HONOLULU (KHON2) — The State Department of Health (DOH) has released more results of its contact tracing efforts, including the percentage of cases being reached. One of the goals of the case investigation metrics is to help provide feedback for health officials on how they are doing with contact tracing.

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Investigation and contract tracing are key components to help stop the spread of the virus. In the new chart, the light blue bars are number of cases reported and the orange line shows what percent of those cases were reached in that week. Staffing has gone up and case counts came down since August, and officials saw an increase in percent of cases reached through October.


But not everyone was reached and the next graph explains why. Nearly 580 cases were not reached in October. About 80% were because there was no phone number and people did not call back or answer.


Acting State Epidemiologist Dr. Sarah Kemble says one solution is working with the labs to get more complete contact information.

“Another big piece of this barrier section though is that there may be some fatigue on the part of cases that people may not be interested in isolation and quarantine and may not really want to talk to the Department about that,” said Dr. Kemble.

Dr. Kemble believes there are about 450 contact tracing staff statewide, and says based on the current case counts, they have excess capacity for contact tracing.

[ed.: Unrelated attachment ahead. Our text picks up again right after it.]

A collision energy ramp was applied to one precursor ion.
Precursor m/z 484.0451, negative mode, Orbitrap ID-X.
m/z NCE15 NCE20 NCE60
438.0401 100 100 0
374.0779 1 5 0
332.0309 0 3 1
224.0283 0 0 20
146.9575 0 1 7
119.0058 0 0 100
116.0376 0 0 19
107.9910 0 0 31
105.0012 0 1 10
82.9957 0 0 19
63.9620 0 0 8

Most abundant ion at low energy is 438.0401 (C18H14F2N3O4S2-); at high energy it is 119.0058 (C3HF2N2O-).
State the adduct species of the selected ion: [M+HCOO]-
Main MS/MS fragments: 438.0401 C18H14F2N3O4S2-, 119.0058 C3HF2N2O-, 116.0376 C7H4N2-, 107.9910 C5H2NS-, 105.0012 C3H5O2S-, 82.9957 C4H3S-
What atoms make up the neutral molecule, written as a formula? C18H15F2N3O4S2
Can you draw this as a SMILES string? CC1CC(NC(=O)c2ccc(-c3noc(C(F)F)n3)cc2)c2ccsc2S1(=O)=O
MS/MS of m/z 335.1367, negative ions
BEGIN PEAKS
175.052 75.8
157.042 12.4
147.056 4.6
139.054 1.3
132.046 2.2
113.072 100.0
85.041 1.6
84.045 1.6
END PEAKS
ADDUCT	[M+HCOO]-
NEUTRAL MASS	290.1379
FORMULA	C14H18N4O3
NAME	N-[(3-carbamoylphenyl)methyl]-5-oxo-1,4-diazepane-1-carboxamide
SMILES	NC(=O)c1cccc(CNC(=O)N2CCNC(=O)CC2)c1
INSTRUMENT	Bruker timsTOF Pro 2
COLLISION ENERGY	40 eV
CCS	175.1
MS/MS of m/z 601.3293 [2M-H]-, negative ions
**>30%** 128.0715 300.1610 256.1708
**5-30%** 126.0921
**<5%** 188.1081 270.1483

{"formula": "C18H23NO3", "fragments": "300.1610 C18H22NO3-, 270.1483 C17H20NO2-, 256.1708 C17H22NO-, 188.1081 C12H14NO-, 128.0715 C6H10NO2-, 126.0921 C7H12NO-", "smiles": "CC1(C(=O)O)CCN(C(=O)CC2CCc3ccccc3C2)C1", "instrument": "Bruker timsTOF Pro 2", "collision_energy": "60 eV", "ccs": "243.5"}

“We do anticipate scaling down staff and that’s not strictly an issue of loss of resources. It’s actually an assessment based on these performance measures of what we actually need,” she said.

However, Dr. Kemble says she is worried about what the holidays will bring. She mentioned incoming travelers have increased the state’s case count and there is higher risk for gatherings during the holidays. Despite needing to be prepared for another surge, the Department is still looking at reducing contact tracers.

“That’s why I say scalable systems are really critical. So we do have short term contract mechanisms to bring people back on board when they’re needed. But we also don’t want people filling seats without having, you know, work to do. So I think it’s an important balance to be able to flexibly adapt to the current needs.”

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